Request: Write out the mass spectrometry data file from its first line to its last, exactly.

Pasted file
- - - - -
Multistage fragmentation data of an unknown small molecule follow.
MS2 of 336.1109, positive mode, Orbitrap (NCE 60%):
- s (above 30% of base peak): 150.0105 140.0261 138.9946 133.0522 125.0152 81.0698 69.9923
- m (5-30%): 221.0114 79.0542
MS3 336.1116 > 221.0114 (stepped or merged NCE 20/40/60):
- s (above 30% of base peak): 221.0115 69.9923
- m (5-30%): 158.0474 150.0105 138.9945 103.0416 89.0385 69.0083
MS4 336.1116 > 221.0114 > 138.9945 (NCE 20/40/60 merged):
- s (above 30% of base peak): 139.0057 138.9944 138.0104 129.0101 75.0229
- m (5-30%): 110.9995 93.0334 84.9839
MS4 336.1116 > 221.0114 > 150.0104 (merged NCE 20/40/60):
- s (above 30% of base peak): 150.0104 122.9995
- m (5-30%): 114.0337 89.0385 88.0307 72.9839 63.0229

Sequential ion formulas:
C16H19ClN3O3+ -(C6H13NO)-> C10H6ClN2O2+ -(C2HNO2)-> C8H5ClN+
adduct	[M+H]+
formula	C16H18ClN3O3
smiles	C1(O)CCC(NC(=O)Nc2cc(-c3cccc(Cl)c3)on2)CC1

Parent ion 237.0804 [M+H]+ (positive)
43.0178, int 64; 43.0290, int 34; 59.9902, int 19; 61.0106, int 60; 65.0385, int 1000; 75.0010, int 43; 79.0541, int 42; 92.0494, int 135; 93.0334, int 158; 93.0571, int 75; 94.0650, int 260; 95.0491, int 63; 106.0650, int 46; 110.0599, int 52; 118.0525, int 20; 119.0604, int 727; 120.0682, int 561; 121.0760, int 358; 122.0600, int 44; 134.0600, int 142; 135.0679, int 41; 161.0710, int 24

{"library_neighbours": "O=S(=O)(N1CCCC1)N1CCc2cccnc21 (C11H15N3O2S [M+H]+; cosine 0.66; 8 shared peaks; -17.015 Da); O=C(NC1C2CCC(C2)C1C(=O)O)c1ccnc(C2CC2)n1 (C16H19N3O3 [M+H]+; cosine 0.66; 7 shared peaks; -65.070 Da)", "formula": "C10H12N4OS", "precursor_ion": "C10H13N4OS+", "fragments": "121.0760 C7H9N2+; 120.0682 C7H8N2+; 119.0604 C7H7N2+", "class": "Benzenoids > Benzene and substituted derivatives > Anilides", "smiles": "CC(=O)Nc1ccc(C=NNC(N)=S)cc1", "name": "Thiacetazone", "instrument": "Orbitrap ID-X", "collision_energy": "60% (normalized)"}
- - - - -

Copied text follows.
Multistage fragmentation data of an unknown small molecule follow.
MS2 of 336.1109, positive mode, Orbitrap (NCE 60%):
- s (above 30% of base peak): 150.0105 140.0261 138.9946 133.0522 125.0152 81.0698 69.9923
- m (5-30%): 221.0114 79.0542
MS3 336.1116 > 221.0114 (stepped or merged NCE 20/40/60):
- s (above 30% of base peak): 221.0115 69.9923
- m (5-30%): 158.0474 150.0105 138.9945 103.0416 89.0385 69.0083
MS4 336.1116 > 221.0114 > 138.9945 (NCE 20/40/60 merged):
- s (above 30% of base peak): 139.0057 138.9944 138.0104 129.0101 75.0229
- m (5-30%): 110.9995 93.0334 84.9839
MS4 336.1116 > 221.0114 > 150.0104 (merged NCE 20/40/60):
- s (above 30% of base peak): 150.0104 122.9995
- m (5-30%): 114.0337 89.0385 88.0307 72.9839 63.0229

Sequential ion formulas:
C16H19ClN3O3+ -(C6H13NO)-> C10H6ClN2O2+ -(C2HNO2)-> C8H5ClN+
adduct	[M+H]+
formula	C16H18ClN3O3
smiles	C1(O)CCC(NC(=O)Nc2cc(-c3cccc(Cl)c3)on2)CC1

Parent ion 237.0804 [M+H]+ (positive)
43.0178, int 64; 43.0290, int 34; 59.9902, int 19; 61.0106, int 60; 65.0385, int 1000; 75.0010, int 43; 79.0541, int 42; 92.0494, int 135; 93.0334, int 158; 93.0571, int 75; 94.0650, int 260; 95.0491, int 63; 106.0650, int 46; 110.0599, int 52; 118.0525, int 20; 119.0604, int 727; 120.0682, int 561; 121.0760, int 358; 122.0600, int 44; 134.0600, int 142; 135.0679, int 41; 161.0710, int 24

{"library_neighbours": "O=S(=O)(N1CCCC1)N1CCc2cccnc21 (C11H15N3O2S [M+H]+; cosine 0.66; 8 shared peaks; -17.015 Da); O=C(NC1C2CCC(C2)C1C(=O)O)c1ccnc(C2CC2)n1 (C16H19N3O3 [M+H]+; cosine 0.66; 7 shared peaks; -65.070 Da)", "formula": "C10H12N4OS", "precursor_ion": "C10H13N4OS+", "fragments": "121.0760 C7H9N2+; 120.0682 C7H8N2+; 119.0604 C7H7N2+", "class": "Benzenoids > Benzene and substituted derivatives > Anilides", "smiles": "CC(=O)Nc1ccc(C=NNC(N)=S)cc1", "name": "Thiacetazone", "instrument": "Orbitrap ID-X", "collision_energy": "60% (normalized)"}